Quarter 3 - 2016
– The overall average throughout Europe is positive. Almost half of those who have any exposure at all to property are looking to buy more.
– However, this hides a great deal of variability. The standout countries in terms of demand are The Netherlands, Germany, Denmark, Finland, Spain and Belgium. The countries with significantly low levels of demand are Luxembourg and Norway.
– The only countries with a significant number of people looking to reduce their property weighting are France and Finland, but both those countries also have a reasonable number of fund selectors looking to buy more.
– The fund flows graph underneath shows the total assets going into Europeandomiciled funds. The aggregate over the past year is positive. You can see there was a big sell-off in March 2016 but the flows back in both April and May more than made up for it.
– If you just took UK-domiciled funds, there were further strong outflows in June and July post-Brexit when investors panicked. But as these numbers show the aggregate of all European-domiciled funds, it is less extreme.
– The top graph shows net sentiment numbers: zero means that the number of those wanting to buy is exactly matched by the number of sellers; a positive number means that there are more buyers; negative means more sellers.
– It compares the net sentiment of European fund selectors to Europe, GEM and Asia ex Japan equities. As you can probably see, for quite a lot of the time, when demand for Europe goes up, demand for GEM and Asia goes down and vice versa. There has been a fairly consistent negative correlation.
– We use the term ‘fairly consistent’ carefully, however, because it does change over time. The graph underneath shows the correlation between GEM and Asia to European equities: 100 means perfect correlation, -100 perfectly negative and zero means no discernable pattern at all.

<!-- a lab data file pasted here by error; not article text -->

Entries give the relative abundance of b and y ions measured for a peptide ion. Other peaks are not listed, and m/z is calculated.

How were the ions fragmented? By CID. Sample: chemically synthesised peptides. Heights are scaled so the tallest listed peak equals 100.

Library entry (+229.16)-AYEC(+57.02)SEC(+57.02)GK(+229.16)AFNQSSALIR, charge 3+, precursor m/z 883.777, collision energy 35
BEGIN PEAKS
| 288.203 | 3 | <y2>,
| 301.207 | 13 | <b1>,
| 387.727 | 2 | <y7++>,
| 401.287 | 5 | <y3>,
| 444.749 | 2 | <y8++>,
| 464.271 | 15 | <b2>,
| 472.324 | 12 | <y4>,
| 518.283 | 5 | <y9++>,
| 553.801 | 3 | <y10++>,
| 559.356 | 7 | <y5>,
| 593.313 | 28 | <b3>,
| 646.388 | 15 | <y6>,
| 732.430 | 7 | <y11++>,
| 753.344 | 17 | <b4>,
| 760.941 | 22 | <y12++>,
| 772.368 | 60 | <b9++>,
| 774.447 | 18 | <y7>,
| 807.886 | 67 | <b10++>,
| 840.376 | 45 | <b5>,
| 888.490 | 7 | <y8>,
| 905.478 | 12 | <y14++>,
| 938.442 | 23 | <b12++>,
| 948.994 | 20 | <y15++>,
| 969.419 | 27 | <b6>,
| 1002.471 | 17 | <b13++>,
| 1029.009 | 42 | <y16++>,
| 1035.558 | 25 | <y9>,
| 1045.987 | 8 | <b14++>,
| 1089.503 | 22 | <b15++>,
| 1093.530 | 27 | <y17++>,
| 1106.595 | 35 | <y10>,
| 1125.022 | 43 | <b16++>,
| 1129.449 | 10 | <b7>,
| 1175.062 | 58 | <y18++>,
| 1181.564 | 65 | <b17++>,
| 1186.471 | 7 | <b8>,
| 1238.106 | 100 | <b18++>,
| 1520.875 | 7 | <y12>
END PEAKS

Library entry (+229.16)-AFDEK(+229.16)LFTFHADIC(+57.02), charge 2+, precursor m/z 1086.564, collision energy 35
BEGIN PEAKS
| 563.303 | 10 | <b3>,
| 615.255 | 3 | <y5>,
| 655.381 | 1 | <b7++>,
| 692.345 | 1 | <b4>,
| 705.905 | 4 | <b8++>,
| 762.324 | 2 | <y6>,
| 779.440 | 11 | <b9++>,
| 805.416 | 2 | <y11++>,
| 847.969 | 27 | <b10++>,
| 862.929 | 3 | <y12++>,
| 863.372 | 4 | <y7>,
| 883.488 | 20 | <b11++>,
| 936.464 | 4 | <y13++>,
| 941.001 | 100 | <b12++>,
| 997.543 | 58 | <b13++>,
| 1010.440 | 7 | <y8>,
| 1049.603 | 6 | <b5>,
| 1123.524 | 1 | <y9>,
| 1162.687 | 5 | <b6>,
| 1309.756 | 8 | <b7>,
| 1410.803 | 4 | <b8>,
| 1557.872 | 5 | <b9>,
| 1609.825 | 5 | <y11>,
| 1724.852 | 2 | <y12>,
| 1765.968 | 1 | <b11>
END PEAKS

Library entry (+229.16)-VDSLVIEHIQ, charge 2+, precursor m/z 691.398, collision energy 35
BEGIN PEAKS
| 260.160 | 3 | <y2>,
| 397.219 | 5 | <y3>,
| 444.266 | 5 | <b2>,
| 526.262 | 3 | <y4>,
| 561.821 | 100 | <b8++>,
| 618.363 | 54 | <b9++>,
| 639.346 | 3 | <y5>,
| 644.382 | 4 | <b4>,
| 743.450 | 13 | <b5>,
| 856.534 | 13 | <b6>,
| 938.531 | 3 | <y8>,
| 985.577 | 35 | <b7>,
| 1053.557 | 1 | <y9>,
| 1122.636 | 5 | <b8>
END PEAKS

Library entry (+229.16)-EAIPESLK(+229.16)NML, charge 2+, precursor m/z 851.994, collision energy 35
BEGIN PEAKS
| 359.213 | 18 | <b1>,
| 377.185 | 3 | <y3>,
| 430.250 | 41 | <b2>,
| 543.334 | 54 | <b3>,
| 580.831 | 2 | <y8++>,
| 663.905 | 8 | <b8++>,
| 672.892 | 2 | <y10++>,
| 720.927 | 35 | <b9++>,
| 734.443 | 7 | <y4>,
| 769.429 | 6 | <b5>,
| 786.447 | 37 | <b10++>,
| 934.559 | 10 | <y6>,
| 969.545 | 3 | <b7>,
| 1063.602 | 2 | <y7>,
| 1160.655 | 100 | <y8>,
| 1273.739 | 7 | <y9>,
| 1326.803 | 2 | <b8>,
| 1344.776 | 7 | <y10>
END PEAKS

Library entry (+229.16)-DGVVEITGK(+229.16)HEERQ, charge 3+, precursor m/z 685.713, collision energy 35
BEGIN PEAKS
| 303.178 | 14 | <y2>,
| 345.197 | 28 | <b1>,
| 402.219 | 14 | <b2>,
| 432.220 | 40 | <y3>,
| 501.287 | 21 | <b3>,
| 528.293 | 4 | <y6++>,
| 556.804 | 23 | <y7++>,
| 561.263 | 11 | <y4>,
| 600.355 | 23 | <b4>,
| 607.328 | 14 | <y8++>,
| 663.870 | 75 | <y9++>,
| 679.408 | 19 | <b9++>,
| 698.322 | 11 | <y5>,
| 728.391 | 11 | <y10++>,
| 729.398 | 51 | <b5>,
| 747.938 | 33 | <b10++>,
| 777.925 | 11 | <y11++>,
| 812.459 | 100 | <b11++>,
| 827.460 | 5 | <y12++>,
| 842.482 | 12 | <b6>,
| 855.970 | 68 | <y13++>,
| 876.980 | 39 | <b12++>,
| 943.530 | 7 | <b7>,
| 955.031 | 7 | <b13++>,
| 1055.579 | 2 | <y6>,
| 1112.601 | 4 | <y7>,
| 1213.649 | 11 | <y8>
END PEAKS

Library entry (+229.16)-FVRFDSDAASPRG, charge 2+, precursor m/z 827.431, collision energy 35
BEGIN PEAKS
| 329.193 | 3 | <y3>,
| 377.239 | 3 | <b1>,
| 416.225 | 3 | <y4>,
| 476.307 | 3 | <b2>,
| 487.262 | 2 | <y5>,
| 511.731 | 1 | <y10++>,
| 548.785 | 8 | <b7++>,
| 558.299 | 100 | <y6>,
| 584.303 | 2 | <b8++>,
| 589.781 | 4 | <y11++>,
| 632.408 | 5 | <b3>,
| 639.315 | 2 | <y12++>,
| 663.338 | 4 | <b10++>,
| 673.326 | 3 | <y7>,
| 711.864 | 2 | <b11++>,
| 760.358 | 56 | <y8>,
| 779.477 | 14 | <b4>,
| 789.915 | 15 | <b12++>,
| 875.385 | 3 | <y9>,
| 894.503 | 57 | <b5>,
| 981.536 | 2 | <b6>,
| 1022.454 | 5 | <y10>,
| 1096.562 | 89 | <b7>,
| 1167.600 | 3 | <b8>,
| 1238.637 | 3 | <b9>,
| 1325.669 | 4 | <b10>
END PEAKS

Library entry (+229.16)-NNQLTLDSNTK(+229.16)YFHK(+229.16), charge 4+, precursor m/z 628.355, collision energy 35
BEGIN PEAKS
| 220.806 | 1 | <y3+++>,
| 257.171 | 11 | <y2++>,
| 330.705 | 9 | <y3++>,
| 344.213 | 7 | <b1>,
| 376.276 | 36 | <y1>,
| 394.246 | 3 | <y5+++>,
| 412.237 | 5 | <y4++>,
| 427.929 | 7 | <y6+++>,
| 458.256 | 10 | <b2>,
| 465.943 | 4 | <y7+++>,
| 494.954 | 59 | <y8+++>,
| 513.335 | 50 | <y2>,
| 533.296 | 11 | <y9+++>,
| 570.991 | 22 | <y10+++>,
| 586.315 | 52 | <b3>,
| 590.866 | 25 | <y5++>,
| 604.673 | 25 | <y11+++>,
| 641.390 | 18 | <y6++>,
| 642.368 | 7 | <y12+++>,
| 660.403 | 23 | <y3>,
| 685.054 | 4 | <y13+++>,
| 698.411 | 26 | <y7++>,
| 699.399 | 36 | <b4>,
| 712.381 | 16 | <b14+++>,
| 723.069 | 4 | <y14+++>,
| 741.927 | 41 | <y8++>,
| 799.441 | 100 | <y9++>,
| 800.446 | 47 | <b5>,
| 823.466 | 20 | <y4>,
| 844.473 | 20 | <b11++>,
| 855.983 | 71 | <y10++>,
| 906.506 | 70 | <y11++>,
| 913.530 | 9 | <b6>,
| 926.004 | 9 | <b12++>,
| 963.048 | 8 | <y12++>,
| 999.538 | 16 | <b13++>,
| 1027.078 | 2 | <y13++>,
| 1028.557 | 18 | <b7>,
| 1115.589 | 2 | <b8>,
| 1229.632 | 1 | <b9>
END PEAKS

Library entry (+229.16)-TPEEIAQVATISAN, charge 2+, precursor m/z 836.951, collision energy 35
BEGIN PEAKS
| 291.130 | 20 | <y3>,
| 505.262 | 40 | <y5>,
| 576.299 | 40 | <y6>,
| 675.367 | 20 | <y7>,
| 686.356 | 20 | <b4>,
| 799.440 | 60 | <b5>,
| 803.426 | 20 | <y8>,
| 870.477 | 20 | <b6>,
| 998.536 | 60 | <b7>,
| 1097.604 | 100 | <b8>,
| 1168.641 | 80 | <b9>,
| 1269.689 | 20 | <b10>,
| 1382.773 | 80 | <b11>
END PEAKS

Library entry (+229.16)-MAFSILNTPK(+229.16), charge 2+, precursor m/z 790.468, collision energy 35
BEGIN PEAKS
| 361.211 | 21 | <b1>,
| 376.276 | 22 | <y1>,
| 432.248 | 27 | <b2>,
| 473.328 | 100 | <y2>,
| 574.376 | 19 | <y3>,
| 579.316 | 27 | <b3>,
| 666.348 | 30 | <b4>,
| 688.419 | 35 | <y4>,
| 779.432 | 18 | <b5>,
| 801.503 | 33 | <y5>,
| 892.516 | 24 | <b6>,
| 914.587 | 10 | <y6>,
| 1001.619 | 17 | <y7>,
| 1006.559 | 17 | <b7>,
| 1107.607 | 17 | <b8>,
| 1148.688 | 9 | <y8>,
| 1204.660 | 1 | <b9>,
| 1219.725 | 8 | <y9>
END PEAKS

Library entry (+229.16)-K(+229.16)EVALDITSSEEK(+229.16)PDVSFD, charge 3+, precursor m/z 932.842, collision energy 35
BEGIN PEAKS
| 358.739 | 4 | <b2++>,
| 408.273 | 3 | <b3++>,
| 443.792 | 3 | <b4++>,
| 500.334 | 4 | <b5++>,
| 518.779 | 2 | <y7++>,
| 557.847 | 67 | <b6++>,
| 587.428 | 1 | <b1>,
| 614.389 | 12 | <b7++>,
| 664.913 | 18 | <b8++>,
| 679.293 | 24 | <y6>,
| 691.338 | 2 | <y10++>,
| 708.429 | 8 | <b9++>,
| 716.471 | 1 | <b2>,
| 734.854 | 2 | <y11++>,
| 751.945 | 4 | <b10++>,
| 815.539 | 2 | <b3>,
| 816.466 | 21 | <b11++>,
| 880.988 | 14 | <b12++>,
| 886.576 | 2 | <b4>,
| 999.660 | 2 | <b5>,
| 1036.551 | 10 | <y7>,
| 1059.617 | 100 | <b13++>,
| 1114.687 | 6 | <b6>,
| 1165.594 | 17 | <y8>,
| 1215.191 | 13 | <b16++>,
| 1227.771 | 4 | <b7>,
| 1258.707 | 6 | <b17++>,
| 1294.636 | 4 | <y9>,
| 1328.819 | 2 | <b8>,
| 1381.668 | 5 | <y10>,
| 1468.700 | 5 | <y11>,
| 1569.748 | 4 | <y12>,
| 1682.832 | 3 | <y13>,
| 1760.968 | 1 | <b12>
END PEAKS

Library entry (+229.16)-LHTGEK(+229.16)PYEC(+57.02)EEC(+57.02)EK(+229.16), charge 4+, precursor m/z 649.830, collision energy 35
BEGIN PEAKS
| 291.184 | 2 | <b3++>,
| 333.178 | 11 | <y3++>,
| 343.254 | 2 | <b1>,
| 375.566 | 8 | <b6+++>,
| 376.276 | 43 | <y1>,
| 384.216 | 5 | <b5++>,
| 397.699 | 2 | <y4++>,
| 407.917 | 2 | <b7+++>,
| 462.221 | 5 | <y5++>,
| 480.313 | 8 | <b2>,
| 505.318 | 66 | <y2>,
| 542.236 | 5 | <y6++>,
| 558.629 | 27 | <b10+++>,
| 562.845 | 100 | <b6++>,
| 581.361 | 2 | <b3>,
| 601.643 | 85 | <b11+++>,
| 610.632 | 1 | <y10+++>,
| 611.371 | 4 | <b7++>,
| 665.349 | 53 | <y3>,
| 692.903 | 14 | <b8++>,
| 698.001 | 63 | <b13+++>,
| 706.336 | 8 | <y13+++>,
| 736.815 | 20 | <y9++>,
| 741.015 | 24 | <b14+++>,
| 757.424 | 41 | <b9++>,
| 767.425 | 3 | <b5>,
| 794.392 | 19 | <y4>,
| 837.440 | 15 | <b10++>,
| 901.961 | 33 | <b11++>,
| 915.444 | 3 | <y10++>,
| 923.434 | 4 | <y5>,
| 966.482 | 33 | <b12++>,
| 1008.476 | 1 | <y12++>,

– As you can see in 2015, EM and Europe reversed their negative correlations and became a little bit correlated – never more than 60% but nonetheless it was positive. Since the start of 2016, however, it has all reverted and now attitudes towards Europe and emerging equities are once more utterly divergent.
As Brexit negotiations draw to a close we looked into how UK and European fund selectors are planning on preparing for the upcoming year, how Brexit will affect their allocations and who they feel will lose out more after March 2019.
The great majority of wholesale fund selectors believe that ESG screening enhances investment performance.
Global emerging market (GEM) equities have been one of the most popular asset classes among pan-European fund selectors since Q3 2015 – but demand dropped dramatically during Q2 2018.
The fact that Europe is at an earlier stage in its credit cycle than the US is likely to drive issuance. While the US Federal Reserve has already embarked on rate hikes and begun unwinding monetary stimulus, the ECB is unlikely to begin hiking until it winds down its bond purchase programme, which is not expected to occur until later this year, and possibly not until next year. When rate hikes appear on the horizon, companies in Europe and elsewhere are likely to step up issuance in euro debt before it becomes more expensive to do so.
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